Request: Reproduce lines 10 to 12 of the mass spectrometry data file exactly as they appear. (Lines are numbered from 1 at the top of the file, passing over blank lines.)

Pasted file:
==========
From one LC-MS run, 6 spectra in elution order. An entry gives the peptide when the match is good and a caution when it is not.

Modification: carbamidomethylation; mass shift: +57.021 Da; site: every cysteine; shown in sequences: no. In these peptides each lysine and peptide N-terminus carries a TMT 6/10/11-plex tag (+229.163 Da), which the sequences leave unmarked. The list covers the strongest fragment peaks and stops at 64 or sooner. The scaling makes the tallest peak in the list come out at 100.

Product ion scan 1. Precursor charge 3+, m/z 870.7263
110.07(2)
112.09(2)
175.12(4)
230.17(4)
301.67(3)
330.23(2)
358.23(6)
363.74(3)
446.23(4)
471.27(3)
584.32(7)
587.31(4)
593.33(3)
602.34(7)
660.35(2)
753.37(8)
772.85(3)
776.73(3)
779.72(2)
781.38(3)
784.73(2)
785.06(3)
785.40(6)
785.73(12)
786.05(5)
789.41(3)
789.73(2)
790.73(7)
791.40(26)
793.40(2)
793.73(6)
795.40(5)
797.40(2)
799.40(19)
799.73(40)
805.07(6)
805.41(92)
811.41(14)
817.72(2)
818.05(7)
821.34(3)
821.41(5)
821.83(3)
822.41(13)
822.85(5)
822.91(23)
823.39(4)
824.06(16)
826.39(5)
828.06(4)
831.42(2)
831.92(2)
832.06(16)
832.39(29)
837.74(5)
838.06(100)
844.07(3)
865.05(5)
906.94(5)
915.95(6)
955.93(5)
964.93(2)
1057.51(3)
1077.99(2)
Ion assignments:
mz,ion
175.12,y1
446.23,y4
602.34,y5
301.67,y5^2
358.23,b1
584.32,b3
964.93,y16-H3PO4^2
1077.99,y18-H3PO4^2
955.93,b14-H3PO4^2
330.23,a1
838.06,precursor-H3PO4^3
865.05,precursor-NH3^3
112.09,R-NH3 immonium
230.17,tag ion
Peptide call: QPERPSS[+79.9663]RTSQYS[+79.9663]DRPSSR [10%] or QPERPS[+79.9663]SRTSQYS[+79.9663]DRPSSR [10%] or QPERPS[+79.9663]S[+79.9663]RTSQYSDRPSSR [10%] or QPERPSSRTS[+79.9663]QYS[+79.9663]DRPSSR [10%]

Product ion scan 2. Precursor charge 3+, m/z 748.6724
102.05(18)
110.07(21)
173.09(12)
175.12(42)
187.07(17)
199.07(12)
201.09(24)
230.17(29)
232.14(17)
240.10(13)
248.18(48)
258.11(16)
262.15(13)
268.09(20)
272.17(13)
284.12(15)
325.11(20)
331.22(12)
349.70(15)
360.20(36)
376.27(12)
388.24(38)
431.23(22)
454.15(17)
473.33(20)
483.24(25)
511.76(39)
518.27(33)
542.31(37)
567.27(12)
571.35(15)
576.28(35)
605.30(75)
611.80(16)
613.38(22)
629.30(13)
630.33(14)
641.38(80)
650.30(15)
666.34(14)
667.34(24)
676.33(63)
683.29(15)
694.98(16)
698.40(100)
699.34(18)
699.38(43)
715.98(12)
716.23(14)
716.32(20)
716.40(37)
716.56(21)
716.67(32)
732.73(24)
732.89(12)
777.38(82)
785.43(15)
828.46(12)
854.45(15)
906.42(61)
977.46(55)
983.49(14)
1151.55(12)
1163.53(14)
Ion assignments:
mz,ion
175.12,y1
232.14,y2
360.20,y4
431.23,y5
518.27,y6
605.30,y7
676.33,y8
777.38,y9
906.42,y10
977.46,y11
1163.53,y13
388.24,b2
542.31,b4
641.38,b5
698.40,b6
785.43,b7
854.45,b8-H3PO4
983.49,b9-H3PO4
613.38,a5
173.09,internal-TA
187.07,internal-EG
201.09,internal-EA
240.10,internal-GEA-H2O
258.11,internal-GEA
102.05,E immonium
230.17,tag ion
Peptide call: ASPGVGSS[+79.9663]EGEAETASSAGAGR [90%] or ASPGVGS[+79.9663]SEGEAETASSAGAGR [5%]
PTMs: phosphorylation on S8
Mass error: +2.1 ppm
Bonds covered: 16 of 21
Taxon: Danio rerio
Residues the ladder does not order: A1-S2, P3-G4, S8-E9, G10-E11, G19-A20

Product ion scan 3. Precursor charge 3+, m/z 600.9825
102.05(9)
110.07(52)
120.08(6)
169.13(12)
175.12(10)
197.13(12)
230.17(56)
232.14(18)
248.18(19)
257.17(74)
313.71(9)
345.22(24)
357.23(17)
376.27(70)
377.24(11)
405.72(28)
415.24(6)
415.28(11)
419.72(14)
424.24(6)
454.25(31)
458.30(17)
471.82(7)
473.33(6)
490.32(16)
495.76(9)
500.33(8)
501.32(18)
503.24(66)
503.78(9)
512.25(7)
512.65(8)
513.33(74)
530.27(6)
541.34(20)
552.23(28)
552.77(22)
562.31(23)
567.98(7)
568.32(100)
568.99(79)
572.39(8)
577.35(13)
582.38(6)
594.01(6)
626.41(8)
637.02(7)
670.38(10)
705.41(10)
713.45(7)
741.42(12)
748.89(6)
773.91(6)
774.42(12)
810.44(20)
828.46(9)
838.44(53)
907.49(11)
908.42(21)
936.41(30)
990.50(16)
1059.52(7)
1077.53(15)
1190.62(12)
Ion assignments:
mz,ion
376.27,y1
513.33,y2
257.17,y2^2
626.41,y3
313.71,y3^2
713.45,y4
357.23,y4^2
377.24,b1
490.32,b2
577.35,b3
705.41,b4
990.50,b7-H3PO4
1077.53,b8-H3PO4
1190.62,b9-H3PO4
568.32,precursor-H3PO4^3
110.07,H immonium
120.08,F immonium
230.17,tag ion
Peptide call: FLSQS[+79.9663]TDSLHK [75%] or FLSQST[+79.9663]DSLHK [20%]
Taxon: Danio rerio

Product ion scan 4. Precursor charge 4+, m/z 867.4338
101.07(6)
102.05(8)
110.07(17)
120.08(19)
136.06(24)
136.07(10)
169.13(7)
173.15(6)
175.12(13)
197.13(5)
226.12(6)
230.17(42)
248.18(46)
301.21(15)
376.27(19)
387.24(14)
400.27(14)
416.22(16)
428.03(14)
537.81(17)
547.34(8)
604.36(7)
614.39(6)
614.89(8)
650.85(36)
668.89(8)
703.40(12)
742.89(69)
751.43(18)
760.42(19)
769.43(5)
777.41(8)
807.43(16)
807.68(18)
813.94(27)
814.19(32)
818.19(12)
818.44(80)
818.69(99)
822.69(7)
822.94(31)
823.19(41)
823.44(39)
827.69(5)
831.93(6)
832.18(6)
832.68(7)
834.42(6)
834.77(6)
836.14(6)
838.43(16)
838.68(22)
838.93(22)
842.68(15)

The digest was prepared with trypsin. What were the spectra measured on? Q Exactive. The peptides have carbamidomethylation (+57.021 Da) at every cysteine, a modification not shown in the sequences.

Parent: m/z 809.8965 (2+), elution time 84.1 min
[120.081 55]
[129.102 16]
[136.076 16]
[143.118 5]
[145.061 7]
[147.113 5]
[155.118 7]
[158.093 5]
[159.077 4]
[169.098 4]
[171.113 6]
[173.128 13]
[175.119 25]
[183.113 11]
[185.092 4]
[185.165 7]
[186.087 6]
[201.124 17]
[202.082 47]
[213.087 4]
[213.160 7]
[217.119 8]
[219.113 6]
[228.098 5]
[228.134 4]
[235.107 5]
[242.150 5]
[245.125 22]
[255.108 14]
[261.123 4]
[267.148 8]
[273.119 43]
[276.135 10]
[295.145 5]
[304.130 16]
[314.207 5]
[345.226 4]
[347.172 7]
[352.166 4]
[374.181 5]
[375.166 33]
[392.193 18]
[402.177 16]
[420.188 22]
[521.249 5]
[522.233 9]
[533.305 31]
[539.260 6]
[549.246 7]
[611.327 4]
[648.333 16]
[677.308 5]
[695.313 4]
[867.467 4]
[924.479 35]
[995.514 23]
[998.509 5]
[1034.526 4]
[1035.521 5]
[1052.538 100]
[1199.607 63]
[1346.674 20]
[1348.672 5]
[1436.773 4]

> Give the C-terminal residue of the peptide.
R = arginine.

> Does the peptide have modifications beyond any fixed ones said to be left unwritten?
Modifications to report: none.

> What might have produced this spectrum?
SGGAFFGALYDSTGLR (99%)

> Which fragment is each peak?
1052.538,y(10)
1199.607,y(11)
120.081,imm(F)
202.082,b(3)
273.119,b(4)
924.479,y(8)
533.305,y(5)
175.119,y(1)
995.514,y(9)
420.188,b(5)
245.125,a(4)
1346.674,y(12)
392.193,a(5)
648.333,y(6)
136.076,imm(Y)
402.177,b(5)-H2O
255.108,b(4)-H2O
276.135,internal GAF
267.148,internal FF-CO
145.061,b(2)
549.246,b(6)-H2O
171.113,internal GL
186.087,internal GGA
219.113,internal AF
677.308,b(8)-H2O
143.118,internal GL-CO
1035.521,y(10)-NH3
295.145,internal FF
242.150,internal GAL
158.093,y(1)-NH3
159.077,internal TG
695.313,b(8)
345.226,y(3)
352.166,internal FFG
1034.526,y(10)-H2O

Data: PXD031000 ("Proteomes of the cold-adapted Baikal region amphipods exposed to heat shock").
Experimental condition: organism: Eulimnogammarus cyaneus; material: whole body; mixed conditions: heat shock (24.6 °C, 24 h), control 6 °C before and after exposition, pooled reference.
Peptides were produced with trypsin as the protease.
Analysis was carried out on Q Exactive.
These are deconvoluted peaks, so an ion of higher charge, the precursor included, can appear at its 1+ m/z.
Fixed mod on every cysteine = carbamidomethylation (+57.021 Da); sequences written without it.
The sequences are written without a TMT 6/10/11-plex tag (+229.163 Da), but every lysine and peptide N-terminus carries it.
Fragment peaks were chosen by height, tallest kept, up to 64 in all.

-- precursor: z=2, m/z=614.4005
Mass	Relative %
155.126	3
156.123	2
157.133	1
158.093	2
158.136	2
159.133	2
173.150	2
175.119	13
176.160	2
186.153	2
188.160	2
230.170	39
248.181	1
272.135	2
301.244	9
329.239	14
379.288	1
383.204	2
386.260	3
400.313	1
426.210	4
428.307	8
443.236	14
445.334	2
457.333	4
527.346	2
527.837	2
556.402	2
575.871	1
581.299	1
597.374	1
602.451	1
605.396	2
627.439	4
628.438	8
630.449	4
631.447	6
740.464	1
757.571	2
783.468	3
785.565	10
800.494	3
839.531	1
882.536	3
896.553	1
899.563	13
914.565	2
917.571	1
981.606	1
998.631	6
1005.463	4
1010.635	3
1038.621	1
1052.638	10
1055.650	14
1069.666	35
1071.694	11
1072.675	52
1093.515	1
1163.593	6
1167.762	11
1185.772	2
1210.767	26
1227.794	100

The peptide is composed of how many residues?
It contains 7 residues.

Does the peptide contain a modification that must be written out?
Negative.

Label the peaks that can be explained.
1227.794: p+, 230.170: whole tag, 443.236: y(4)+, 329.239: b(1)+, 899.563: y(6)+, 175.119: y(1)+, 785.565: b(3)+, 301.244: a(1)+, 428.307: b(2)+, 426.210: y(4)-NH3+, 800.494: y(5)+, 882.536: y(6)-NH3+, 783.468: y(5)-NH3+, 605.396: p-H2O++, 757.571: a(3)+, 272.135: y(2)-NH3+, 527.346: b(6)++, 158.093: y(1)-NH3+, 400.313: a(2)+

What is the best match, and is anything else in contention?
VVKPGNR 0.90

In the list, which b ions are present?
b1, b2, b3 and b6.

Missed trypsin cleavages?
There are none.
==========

358.23(6)
363.74(3)
446.23(4)